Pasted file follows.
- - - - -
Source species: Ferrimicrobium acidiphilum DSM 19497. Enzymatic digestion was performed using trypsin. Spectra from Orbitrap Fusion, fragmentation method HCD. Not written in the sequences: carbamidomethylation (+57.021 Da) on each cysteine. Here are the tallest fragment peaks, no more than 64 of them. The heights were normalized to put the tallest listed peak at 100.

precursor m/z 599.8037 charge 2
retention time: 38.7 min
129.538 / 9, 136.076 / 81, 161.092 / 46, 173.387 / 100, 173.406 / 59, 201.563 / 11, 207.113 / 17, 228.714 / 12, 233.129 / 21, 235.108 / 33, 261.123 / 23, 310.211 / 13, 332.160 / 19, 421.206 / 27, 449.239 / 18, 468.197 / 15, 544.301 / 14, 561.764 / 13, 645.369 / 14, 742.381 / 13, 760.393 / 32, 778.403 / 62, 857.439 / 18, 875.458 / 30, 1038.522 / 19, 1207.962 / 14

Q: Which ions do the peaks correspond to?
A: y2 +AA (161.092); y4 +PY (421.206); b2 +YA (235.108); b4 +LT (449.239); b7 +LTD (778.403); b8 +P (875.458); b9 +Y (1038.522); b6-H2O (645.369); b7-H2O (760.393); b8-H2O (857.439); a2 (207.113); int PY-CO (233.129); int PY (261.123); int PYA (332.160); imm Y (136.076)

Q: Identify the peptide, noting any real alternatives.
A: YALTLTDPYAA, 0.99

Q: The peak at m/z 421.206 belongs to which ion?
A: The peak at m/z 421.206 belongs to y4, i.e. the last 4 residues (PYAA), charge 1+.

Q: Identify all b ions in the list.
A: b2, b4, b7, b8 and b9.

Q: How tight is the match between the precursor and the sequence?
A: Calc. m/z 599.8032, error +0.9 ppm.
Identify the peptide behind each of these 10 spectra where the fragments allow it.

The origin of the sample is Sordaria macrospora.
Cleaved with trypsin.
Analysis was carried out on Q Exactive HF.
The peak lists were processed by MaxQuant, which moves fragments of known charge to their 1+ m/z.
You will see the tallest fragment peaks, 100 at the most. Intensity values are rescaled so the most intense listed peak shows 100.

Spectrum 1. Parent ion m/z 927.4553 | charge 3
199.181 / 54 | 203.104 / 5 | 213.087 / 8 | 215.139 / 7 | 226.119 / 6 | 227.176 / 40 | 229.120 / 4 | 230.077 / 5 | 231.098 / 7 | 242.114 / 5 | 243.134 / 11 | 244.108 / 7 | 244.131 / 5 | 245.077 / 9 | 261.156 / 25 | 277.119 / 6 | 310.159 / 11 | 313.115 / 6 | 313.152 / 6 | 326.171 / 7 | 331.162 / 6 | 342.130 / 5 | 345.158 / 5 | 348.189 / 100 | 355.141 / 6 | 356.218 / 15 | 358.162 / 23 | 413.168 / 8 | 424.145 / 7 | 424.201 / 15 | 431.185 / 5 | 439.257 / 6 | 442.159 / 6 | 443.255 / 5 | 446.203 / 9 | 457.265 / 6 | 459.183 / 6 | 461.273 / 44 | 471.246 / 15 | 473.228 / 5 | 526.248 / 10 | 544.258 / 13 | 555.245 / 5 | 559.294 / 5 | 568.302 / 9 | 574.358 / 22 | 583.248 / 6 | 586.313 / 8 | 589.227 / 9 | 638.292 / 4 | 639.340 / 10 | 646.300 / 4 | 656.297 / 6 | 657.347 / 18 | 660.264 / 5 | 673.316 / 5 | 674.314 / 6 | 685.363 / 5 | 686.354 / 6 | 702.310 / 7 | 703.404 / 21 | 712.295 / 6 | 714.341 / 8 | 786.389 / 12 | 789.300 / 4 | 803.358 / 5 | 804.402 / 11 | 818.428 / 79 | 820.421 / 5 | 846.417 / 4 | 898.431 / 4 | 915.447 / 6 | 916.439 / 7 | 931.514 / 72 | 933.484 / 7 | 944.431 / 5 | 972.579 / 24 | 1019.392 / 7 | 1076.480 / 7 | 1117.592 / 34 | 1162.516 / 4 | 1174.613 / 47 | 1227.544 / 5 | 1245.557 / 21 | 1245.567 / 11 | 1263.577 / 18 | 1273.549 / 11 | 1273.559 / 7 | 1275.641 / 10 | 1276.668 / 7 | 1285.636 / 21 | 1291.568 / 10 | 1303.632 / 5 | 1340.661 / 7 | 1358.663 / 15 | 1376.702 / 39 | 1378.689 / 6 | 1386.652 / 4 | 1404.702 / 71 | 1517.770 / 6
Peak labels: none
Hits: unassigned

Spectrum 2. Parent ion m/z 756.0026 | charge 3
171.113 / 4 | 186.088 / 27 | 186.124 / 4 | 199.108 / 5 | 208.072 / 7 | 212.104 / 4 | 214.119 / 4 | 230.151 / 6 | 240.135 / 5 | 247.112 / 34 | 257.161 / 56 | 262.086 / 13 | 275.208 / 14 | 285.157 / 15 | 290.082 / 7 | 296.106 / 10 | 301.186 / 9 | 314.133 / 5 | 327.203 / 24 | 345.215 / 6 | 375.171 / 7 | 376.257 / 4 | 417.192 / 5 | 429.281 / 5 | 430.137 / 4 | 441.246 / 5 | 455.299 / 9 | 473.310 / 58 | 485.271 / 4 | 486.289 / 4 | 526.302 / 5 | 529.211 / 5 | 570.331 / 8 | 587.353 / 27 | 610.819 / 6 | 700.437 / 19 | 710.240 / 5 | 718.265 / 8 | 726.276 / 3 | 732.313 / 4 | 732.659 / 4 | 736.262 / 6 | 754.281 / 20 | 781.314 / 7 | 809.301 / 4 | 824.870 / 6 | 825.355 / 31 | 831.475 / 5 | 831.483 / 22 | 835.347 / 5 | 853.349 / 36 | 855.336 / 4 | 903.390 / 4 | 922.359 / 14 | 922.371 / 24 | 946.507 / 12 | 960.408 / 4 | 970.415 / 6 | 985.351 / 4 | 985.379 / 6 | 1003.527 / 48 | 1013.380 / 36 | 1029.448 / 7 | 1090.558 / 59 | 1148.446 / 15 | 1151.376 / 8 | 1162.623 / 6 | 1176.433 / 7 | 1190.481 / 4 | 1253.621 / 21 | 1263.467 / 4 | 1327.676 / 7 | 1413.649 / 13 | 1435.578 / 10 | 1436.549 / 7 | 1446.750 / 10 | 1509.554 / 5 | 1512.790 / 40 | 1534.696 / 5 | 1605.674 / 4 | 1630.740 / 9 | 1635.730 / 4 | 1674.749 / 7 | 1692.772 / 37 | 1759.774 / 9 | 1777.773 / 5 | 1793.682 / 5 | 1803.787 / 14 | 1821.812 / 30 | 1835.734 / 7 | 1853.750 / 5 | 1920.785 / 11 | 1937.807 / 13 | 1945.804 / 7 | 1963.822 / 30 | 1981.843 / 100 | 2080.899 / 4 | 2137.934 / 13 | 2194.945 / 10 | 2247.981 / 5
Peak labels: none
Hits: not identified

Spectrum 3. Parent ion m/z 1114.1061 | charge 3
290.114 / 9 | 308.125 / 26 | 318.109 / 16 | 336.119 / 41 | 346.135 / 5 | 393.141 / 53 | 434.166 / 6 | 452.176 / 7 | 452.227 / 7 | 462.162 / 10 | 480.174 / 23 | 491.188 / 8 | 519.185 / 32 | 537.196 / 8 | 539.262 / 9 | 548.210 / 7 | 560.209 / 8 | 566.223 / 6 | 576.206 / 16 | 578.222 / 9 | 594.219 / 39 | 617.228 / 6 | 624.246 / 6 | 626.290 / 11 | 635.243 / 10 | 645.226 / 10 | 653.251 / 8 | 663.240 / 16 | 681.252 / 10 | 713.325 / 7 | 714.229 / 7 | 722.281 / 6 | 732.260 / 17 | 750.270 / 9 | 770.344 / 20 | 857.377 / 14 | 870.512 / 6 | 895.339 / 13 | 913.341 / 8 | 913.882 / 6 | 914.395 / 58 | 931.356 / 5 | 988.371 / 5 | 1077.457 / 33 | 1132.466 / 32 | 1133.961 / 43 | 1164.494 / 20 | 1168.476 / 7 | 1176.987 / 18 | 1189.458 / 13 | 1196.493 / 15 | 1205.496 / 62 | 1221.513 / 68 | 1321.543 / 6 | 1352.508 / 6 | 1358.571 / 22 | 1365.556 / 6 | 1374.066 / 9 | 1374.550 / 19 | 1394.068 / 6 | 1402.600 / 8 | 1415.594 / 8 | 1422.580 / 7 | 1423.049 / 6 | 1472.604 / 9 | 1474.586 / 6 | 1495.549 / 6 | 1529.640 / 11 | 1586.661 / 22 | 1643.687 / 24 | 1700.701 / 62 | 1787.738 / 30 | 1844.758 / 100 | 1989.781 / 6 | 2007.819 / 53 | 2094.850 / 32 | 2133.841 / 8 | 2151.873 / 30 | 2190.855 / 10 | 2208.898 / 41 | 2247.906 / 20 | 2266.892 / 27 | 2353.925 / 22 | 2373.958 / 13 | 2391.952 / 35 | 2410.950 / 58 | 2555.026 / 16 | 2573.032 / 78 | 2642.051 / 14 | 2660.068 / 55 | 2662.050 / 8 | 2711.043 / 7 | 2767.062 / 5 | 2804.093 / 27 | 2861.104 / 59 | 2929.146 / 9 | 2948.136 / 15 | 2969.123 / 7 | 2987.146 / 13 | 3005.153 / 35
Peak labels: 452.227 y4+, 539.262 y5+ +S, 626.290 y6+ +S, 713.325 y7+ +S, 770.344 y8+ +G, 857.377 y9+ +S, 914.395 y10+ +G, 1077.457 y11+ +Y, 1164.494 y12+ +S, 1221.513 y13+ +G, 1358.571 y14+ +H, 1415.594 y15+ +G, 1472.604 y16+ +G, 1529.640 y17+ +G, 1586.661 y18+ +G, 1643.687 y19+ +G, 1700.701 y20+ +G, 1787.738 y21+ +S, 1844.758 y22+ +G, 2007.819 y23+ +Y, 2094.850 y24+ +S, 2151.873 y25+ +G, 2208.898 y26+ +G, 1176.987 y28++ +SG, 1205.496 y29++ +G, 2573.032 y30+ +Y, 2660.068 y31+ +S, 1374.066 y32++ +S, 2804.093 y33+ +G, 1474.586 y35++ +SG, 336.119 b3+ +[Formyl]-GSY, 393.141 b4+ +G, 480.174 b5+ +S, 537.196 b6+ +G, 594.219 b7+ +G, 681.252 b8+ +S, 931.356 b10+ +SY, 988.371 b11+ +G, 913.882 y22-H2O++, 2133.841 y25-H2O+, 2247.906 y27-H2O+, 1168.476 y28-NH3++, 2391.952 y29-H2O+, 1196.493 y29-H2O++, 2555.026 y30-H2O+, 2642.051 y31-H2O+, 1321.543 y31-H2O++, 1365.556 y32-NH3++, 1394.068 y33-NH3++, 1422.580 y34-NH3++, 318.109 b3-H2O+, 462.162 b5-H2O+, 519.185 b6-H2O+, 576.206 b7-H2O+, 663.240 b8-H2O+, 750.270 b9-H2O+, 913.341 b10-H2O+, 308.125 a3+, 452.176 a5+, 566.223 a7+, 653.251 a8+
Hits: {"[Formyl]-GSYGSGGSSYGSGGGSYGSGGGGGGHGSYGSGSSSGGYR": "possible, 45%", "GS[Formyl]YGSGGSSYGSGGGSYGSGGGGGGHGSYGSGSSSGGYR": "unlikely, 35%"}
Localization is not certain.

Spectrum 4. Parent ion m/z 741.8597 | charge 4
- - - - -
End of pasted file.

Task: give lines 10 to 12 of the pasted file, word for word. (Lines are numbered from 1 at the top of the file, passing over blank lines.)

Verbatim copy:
A: The peak at m/z 421.206 belongs to y4, i.e. the last 4 residues (PYAA), charge 1+.

Q: Identify all b ions in the list.
A: b2, b4, b7, b8 and b9.